It was here that I collected sights, sounds, and new information which made its way back into the book. Things that I found surprising, or utterly delightful were threaded in. Like the fact that the trees blossom in the rainy seasons so that the seeds can be carried and spread by the flood waters. Or that the rising blanket of water in the mornings, when thrown up by millions of trees, equates to a river flowing up through the sky which affects entire weather systems!
Writing about the Amazon was an important opportunity for me to discuss its destruction and how it affects the people that call it home. One of the most haunting experiences I had in Brazil was in visiting the Balbina dam on Uatumã River (pictured), a hydroelectric dam which had completely destroyed local biodiversity and displaced local indigenous communities. The water, with its putrefying trees beneath the surface, felt like a deathly space. I’m usually one to jump into any body of wild water but this time I didn’t.
The difficulty in talking about climate change and habitat destruction, is how to pitch the tone for children, how can the subject be approached without paralysing them with fear? When we talk of climate change, can we offer hope, or only ask for courage? This is where the work of the Fridays for Future’s movement is incredibly encouraging. Whether it’s on a community level or linked through a network of international demonstrations, the act of gathering, connecting, showing solidarity is an important way to learn from like-minded people while making yourself heard. It can also be a means for discovering small local actions that can make a small difference. It’s a sentiment that I wanted to echo back through the book.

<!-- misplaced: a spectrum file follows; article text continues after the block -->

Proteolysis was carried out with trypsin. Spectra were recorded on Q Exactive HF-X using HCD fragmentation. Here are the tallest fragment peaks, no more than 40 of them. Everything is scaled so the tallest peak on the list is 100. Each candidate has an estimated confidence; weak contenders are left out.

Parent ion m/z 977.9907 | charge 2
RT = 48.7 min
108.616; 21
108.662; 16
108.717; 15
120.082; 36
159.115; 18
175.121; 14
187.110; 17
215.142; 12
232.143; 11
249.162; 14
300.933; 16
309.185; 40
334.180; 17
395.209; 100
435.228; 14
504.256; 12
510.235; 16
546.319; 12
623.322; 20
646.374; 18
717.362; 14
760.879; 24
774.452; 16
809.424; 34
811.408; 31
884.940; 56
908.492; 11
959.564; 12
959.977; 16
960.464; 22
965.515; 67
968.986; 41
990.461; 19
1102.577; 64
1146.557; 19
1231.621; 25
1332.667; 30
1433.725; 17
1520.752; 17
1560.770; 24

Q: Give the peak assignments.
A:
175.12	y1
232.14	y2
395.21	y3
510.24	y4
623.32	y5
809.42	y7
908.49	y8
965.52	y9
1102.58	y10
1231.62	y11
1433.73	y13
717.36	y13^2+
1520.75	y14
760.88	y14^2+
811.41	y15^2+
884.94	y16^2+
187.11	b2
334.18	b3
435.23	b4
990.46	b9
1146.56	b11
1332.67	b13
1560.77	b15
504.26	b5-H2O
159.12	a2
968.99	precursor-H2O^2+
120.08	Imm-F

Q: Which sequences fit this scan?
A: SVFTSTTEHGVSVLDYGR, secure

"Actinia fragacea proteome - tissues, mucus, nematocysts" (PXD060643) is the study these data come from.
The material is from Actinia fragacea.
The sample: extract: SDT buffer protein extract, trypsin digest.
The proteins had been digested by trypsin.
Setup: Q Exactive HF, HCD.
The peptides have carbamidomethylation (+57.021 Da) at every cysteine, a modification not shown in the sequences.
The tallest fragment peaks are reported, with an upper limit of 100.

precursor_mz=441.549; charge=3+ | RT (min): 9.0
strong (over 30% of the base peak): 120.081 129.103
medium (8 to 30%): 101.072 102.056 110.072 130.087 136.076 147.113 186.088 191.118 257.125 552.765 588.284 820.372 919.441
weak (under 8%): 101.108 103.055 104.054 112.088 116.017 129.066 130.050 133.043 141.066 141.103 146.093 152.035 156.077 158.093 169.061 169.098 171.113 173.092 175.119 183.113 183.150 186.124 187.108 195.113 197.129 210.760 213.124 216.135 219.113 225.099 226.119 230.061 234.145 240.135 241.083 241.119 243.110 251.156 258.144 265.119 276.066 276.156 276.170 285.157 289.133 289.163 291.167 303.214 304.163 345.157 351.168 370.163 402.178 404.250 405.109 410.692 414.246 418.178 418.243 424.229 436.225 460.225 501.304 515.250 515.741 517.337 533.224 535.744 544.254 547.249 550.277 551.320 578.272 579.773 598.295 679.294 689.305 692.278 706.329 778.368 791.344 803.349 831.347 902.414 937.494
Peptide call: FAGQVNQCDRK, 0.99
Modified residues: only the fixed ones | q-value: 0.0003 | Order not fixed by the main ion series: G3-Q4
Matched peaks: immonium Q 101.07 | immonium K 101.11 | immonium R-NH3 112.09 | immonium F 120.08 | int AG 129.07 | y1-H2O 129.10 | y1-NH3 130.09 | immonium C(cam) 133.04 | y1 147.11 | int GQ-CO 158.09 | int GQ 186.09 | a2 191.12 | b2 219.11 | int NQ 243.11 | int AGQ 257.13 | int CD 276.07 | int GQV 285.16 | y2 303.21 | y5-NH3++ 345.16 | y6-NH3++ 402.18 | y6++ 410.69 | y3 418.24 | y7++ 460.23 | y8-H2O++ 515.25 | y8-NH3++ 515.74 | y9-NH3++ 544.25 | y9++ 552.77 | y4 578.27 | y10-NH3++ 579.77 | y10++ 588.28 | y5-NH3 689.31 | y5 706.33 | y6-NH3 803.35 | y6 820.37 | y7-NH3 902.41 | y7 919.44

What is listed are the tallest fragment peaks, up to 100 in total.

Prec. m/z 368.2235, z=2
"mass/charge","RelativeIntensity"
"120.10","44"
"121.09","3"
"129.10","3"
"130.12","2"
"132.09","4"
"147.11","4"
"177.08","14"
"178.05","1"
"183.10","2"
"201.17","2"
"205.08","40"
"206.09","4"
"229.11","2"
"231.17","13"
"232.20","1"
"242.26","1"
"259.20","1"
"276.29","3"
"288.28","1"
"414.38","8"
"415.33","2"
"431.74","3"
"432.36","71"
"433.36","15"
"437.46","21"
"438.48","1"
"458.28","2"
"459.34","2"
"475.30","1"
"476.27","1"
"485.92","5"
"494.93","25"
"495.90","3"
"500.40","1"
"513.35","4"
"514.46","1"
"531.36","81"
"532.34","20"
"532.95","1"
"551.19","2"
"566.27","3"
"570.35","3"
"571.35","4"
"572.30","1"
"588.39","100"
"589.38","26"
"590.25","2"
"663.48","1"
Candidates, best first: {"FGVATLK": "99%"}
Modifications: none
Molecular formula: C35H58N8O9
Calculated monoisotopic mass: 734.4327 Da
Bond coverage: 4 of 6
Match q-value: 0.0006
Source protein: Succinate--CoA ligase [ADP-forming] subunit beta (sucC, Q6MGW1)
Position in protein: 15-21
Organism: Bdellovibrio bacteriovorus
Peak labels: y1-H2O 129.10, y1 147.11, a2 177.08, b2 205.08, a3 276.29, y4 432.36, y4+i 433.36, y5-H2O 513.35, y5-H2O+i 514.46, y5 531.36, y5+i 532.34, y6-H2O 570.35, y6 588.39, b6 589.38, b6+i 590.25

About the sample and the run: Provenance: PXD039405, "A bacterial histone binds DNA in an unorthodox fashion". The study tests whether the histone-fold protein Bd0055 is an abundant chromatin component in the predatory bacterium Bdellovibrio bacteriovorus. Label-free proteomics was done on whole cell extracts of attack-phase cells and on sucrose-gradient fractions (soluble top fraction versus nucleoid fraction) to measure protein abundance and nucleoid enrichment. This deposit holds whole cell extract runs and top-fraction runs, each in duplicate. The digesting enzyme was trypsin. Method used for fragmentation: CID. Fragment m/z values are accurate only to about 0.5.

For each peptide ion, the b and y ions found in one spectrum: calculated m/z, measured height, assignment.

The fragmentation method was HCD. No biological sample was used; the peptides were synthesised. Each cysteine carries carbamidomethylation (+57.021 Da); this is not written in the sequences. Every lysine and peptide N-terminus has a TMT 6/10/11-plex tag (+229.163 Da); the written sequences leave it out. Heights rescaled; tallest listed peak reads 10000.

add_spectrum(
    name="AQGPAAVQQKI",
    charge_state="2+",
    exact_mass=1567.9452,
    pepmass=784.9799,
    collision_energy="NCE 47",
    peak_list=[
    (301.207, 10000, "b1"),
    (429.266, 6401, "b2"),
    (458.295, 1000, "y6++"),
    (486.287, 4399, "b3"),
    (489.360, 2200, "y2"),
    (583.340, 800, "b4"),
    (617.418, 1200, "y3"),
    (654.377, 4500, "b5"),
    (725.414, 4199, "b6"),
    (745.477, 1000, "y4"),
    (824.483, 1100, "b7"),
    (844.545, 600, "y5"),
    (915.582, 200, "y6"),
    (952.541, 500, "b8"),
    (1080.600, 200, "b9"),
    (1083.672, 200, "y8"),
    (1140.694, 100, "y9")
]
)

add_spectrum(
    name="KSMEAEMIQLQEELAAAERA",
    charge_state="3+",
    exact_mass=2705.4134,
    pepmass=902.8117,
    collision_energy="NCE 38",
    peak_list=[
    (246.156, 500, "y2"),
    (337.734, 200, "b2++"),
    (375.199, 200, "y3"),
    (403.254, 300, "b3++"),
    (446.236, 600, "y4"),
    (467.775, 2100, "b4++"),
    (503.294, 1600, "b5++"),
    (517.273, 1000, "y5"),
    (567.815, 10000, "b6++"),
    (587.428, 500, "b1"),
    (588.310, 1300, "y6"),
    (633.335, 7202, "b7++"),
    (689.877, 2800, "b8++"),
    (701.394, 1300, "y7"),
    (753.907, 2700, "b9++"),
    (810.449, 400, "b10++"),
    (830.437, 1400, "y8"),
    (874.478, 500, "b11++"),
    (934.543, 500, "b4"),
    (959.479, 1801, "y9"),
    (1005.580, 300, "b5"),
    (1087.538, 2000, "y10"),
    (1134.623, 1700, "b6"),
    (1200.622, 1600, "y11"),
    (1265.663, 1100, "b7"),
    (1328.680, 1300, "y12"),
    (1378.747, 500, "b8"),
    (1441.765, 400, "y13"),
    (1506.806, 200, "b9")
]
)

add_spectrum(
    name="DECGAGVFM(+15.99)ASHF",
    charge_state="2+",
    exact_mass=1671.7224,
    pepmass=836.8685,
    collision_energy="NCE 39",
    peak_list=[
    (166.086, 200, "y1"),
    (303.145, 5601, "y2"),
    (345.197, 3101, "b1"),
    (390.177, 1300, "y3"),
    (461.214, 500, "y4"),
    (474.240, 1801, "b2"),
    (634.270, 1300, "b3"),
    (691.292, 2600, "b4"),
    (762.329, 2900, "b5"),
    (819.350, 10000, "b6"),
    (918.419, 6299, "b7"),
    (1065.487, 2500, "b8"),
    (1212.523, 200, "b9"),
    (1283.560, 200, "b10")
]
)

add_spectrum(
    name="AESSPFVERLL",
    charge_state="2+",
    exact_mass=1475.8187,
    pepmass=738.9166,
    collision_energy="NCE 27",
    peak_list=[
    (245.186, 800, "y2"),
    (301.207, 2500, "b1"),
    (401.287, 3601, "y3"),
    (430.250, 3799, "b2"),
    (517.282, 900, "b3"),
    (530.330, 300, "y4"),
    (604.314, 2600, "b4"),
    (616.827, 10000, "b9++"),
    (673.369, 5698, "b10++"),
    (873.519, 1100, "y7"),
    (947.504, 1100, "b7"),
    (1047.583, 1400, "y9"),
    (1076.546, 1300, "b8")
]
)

The real magic of the book comes together towards the end, between the marriage of text and illustration, the design, the edits, the colour palette were all brought together with such consideration. Seeing Romolo’s illustrations was one of the biggest thrills! Each page feels vibrant and so full of movement. I was told that Romolo enjoys doing a lot of his own visual research and this something you can spot throughout the book. He fills out the world with understated details, look out for the macaws, toucans, sloths, and llamas which emerge through the foliage to bring an extra depth to each page.
I hope that readers will enjoy learning about the Amazon river and rainforest as much as I did. What I really hope is that it encourages readers to go out and learn even more, about the rivers nearby and in the Amazon rainforest.
My thanks to INPA, Labverde and Flying Eye for supporting the research.
Amazon River is out now and available worldwide from flyingeyebooks.com
Discover the process of Amazon River illustrator, Rômolo D’Hipólito, as he takes over the @flyingeyebooks Instagram page on Monday 9th August!